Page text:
Review: The Dr. Dabber Switch induction vaporizer by Dr. Dabber
Half Amazon Echo, half vaporizer from outer space.
Vapes are a dime a dozen these days — or at least, that’s what I’ve been told by my friends who vape.
Don’t get me wrong, I’ve got nothing against vaporizers. I’m a pretty regular smoker, but believe it or not, the guy who still rocks an iPhone 5s and burns CDs is more of an “It never got better than a joint” guy. Needless to say, I almost turned down this particular partaking when I was first approached to do it, but then I thought, “Hey, free swag” and quickly reconsidered.
Which brings us to the Switch by Dr. Dabber, the first vaporizer I’ve been chosen to review for this site (and ever). Rather than give you some technical breakdown of this thing that I’m obviously not qualified to give, I’m going to give you the layman’s analysis of the Dabber, focusing mainly on things like practicality, let’s call it “effectiveness,” and how much time it took me to figure the damn thing out.
So, my incredibly long-winded introduction aside, here we go.
In the Box:
- Dr. Dabber Switch unit
- Glass bubbler
- One black and one white ceramic induction cup
- Dab tool/carb cap and silicone wax container
- Tweezers and ceramic flower filter
My God, the size of this thing. With the bubbler attached, the Switch easily stands over a foot tall (13″ according to a review I later read), and weighs enough that it could easily be used as an improvised self-defense weapon should someone decide to break into your house mid-session. Considering the Switch’s relatively high price point (it currently sells for $399.99 on the official Dr. Dabber site), I have a hard time seeing its incredible sturdiness as anything other than a huge positive.
As far as setting it up goes, the Switch comes with an incredibly thorough user manual that could talk even the dumbest dum-dum through powering it on to its various temperature settings (more on those in a bit) and cleanup process. Naturally, I also consulted a video review just to make sure I had everything right.
While the Dr. Dabber Switch isn’t exactly something you can carry around for discrete sessions, its overall look and feel is incredibly sleek for a device its size — like an Amazon Echo meets a Shake Weight (note to self: Create this.). The Switch’s LED lights are also capable of cycling between 25 different lighting modes (from “Stealth” all the way up to “Fireworks”) to help the user navigate the various temperature settings.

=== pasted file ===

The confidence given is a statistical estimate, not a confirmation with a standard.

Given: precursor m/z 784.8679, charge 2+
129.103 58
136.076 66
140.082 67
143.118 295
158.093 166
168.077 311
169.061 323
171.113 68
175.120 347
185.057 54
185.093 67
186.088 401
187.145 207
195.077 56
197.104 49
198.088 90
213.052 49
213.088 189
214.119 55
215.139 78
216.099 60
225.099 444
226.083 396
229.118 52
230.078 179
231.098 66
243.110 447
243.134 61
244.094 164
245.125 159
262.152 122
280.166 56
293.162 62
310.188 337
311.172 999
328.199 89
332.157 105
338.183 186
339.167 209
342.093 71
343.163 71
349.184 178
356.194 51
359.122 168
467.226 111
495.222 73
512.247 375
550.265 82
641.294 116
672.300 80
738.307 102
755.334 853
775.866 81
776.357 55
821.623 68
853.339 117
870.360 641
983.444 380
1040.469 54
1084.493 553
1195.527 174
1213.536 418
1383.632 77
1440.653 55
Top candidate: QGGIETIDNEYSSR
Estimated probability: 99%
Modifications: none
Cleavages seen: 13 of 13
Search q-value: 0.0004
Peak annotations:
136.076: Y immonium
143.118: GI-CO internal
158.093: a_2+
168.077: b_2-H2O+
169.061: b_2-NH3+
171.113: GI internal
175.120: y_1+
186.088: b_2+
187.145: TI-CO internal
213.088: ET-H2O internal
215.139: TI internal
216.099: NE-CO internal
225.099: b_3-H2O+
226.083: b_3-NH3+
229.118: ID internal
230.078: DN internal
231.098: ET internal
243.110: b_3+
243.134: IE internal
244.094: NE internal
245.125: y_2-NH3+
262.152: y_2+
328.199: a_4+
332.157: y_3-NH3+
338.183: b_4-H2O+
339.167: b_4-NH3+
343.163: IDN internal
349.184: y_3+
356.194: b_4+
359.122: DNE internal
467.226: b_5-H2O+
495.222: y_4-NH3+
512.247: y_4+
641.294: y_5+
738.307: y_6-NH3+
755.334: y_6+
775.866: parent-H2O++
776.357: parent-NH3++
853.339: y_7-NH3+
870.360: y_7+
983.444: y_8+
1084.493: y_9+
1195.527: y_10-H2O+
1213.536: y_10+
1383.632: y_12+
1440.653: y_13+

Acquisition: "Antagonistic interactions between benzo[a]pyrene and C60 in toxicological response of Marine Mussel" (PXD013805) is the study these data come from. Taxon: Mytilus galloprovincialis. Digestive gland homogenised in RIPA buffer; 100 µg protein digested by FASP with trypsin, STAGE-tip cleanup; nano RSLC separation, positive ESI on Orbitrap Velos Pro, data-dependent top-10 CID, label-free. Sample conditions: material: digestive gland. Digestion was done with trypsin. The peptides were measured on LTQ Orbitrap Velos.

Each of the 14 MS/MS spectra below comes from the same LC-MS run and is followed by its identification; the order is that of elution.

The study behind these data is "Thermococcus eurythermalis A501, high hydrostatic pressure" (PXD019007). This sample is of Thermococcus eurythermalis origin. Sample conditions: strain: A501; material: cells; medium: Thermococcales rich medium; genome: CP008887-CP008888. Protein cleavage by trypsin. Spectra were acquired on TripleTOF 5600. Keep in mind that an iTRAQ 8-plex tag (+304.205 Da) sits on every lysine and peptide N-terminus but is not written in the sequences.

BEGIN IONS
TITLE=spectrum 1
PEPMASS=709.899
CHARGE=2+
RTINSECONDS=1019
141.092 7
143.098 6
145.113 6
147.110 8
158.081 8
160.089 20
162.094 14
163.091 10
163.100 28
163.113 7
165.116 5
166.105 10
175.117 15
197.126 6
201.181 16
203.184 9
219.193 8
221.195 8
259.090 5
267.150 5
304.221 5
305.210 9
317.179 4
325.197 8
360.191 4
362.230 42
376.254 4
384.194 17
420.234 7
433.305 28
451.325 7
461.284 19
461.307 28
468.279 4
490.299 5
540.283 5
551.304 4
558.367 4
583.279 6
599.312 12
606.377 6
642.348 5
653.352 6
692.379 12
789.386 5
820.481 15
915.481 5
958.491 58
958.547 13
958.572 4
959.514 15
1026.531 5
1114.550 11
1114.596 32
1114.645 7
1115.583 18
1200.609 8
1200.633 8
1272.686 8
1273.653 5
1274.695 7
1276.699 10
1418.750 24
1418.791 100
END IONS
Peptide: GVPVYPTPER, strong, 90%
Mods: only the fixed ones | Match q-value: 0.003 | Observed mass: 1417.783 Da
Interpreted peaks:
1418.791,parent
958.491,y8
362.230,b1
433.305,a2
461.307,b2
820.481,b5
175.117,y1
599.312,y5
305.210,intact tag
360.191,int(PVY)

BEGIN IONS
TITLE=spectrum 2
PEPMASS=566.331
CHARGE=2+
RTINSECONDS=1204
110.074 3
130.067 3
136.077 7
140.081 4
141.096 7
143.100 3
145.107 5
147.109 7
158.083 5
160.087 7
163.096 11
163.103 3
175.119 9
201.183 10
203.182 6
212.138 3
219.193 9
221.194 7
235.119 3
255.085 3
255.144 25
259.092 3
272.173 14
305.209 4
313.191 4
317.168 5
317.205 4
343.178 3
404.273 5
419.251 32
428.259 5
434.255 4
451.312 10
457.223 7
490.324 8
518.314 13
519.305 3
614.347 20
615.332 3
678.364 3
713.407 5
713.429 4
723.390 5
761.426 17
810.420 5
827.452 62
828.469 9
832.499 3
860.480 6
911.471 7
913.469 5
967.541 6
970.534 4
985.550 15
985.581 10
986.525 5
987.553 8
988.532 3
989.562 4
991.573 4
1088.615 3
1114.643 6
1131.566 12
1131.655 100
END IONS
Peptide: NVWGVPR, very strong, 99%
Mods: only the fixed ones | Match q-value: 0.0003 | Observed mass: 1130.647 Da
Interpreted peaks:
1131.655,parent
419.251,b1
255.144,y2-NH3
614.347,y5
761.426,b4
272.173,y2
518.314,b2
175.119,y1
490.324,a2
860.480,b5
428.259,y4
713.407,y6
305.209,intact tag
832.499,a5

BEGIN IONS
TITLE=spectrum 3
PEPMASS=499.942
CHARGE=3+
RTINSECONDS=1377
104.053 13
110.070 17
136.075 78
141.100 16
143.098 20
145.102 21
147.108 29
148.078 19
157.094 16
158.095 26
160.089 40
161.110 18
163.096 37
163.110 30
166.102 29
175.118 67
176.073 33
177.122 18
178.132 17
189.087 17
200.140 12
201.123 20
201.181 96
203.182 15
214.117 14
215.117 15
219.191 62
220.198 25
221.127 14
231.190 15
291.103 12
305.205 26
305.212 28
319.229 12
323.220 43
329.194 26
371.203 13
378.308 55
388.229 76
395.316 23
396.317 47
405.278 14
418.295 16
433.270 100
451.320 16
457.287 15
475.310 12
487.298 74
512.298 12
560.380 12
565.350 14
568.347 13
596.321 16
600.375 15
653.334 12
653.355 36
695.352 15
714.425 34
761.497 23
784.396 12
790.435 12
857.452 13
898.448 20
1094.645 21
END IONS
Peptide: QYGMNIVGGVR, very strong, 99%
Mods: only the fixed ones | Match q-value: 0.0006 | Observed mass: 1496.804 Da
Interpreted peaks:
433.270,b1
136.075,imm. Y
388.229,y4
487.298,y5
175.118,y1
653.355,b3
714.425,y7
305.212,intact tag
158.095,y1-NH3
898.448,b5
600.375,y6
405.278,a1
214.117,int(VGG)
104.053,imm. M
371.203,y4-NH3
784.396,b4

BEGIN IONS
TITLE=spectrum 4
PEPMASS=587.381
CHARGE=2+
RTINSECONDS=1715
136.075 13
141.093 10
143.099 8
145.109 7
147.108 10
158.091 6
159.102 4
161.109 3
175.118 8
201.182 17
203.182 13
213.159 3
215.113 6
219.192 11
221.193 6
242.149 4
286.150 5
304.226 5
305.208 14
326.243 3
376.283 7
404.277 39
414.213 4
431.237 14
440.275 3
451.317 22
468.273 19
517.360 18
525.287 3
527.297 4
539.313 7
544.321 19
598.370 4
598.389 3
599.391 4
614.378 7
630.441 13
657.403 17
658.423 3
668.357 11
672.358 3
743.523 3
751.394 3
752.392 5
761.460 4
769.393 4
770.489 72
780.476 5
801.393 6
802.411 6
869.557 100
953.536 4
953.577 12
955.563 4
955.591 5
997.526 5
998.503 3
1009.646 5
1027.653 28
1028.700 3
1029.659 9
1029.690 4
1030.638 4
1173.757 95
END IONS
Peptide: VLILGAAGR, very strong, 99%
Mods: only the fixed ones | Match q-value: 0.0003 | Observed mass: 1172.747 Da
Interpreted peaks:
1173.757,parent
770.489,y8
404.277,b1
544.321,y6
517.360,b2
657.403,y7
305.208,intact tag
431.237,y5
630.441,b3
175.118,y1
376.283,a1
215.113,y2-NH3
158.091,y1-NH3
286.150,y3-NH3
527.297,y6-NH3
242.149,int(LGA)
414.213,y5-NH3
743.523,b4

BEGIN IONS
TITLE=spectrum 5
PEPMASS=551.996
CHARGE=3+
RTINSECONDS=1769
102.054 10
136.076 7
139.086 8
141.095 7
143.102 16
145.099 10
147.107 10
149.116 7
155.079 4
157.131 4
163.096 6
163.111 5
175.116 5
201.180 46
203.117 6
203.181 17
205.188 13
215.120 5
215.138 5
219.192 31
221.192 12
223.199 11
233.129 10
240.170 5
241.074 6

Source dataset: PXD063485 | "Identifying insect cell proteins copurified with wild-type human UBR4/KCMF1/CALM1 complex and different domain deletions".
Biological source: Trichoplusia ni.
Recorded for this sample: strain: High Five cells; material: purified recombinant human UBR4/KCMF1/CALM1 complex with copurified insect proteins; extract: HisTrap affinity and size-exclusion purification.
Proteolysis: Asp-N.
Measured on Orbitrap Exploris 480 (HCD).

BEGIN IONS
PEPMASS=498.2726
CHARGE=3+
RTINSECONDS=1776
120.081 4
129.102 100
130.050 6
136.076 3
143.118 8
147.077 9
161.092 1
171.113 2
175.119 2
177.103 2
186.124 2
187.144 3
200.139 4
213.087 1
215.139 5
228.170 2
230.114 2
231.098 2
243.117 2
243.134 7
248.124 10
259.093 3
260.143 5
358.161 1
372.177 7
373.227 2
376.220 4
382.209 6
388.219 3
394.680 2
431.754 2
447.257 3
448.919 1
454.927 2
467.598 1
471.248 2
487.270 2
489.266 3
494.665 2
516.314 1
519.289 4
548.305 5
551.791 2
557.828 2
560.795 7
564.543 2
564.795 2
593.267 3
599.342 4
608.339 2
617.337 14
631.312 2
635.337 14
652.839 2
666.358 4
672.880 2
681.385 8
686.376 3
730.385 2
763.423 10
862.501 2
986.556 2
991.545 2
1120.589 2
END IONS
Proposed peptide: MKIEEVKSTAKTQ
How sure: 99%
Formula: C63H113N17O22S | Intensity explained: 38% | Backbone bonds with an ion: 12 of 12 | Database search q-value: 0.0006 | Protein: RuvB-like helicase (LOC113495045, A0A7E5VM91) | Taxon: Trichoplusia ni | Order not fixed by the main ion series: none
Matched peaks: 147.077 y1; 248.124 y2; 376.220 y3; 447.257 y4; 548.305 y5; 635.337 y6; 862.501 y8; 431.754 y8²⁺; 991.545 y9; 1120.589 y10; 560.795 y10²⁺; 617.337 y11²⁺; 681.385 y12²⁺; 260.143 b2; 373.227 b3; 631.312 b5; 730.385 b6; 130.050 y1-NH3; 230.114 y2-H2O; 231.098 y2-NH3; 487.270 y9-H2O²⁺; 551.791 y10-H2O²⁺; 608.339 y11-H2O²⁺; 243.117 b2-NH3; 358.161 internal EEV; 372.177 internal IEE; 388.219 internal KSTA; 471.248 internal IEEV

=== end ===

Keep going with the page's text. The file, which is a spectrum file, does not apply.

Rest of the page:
You can even display these different lighting options when the Switch is in standby mode, turning it into a sort of lava lamp that’s sure to please your Dad and old farts like him. I mean, if they party.
And like I said, this thing’s built like a goddamn tank.
Unlike most vapes, Dr. Dabber’s latest creation uses induction heating to heat the wax or herb inside. What is induction heating? Well, I’ll let Vape Guide explain:
Induction heating is different from convection and conduction heating because it uses an electromagnetic coil to heat up the wax or herb. With this method the coil is heated from the inside out rather than the outside in. Induction heating also means that you never have to worry about replacing a coil or heating element.
The result is a vape that can heat up from 300°-800°F in a matter of seconds (maybe more than 5 but definitely less than 10, in my experience), with lower temps producing more flavor and higher ones producing denser “clouds.”
But none of that’s what you want to know. You want to know how high this thing gets you. The answer? Potato. It gets you potato.
Final thoughts on the Dr. Dabber Switch
All the bells and potatoes aside, the Switch’s heating method alone certainly sets it apart from most (if not all) of it classmates. It’s also borderline indestructible and has enough temperature settings to please even the pickiest of potheads, so big ups to the Dr. for that as well.
The critiques I have for the Switch are pretty minimal and entirely subjective. It’s not exactly built for those who consider smoking an inherently social activity and has a bit of a tendency to char your herb if you don’t have the temperature dialed in juuust right.
The Switch may not be a device you use every day (the anachronistic lighting modes certainly don’t detract from its overall novelty appeal), but it does offer a relatively hassle-free experience for a device that looks like it requires a computer science degree to operate.
A sample unit was provided for the purpose of this review.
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